Combining the luxuries of the north with the dramatic landscapes of the east, this charming corner of Mauritius is sure to please.
Incredibly popular with holidaymakers, the west and southwest strike a winning balance between the pristine natural beauty of the east and the more developed comforts of the north. Sheltered from the wind and boasting its own microclimate, the west is the warmest and driest part of the island, whilst the more rugged and windy south is better for exciting water sports. Enjoying the best of both worlds, visitors can expect to discover some of the region's pre-eminent beaches, premier diving opportunities, most inspiring scenery and finest wildlife hotspots.
A haven of French-style charm fused with the unique Creole spirit and hospitality, a visit to Mauritius' capital Port Louis is well worth it. With its collection of museums and bazaars, forts and temples, it is the best way to discover the distinctive history of the island. Walk down Le Caudan Waterfront for a collection of authentic bars and restaurants overlooking the bustling harbour. The premier shopping and entertainment district, featuring 170 luxury boutiques, it's a shopper's dream. Stay until evening to witness traditional signature Sega dancing performed to the pounding beat of a Ravanne drum.
The west harbours some of the island's finest sheltered coves and lagoons and most picturesque beaches. From the refined shores of Bel Ombre in the south to the convivial atmospheres and campfires of Tamarin Bay, there's something for everyone. The beautiful coastal village of Flic en Flac, popular for its long, palm fringed beach and calm lagoons, is sublime for swimming and snorkelling. In perfect contrast, the windier southern areas of the Le Morne coast are some of the best places to try adrenaline-fuelled water sports like kitesurfing and windsurfing. Head to Tamarin Bay, or to the world-famous 'One Eye' site for the ideal surfers paradise.
Filled with shallow bays, tranquil reefs, coral-clad shipwrecks and deep chasms, this corner of Mauritius is incredibly popular with divers of all levels of skill. Those in search of something spectacular should head to Flic en Flac's 'Cathedral' dive site. Considered among the finest dive sites in the world, this system of large, atmospheric caverns is teeming with wildlife. More experienced divers will love the St Jacques site. The best drift dive in Mauritius Island, the current will take you on a magnificent safari through the reef and out into open water.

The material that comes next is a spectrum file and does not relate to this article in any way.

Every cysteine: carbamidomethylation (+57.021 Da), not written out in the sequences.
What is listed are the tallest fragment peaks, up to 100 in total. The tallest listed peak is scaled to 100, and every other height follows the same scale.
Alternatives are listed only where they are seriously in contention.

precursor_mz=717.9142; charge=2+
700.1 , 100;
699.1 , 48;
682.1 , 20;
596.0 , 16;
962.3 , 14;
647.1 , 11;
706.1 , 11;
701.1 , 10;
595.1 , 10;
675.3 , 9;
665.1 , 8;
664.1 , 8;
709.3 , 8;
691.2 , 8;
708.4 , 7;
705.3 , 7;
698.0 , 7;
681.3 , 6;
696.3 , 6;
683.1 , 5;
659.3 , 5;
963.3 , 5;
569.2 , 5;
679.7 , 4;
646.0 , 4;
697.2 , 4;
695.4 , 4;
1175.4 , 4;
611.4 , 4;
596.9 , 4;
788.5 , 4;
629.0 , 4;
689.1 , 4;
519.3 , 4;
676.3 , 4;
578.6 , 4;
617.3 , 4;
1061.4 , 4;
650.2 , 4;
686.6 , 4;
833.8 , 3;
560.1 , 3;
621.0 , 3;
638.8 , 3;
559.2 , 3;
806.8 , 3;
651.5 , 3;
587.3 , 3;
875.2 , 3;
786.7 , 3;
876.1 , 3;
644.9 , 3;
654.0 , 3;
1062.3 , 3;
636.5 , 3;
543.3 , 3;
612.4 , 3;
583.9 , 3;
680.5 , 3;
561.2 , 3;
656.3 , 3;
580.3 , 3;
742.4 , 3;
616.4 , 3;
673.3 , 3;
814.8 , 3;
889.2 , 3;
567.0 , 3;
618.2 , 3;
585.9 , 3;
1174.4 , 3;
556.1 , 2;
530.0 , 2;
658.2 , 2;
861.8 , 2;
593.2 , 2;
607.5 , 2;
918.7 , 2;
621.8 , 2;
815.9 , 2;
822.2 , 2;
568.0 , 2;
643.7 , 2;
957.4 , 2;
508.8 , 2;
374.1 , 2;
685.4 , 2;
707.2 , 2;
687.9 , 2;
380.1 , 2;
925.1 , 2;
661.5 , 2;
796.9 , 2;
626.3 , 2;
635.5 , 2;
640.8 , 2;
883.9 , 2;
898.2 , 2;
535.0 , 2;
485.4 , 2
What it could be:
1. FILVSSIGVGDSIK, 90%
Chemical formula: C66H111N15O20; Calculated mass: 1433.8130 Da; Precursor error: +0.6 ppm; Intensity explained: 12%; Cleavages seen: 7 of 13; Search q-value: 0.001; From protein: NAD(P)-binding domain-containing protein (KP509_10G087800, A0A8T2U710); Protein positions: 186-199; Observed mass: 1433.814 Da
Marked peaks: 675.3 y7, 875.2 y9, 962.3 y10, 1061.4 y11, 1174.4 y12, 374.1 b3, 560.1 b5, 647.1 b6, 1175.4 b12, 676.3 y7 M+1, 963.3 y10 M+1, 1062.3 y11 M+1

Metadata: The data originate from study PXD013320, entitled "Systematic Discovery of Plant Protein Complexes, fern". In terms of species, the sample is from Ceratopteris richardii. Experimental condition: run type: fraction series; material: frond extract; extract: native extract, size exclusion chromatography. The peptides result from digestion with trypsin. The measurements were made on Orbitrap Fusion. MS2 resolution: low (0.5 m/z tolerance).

Approx. 11 hrs 50 minutes
Best Time To Go
May to November
Situated just above the Tropic of Capricorn, Mauritius enjoys warm weather and plenty of sunshine. Temperatures sit between 20°C and 30°C, depending on the season, and travellers can expect around eight hours of strong sunlight per day. Refreshing rain showers are to be expected, though they seldom last long, and are most likely between January and March.
A country with uniquely varied topography, there are noticeable differences and microclimates between regions. The northern and western areas of the island tend to be warmer and drier than the east and the south, and temperatures along the coast tend to be a few degrees higher. The north benefits from extra sunshine compared to other regions.
The Mauritian summer lasts from early December until the beginning of April. The highest temperatures are usually around December, making it ideal for a winter break or Christmas getaway. A perfect destination all year round, Mauritian winters are only slightly cooler, whilst being less humid and wet. If you want to beat the crowds, visit in February, March and April, when tourist numbers are lower but the climate is still very pleasant. Tropical cyclones may occur between November and April.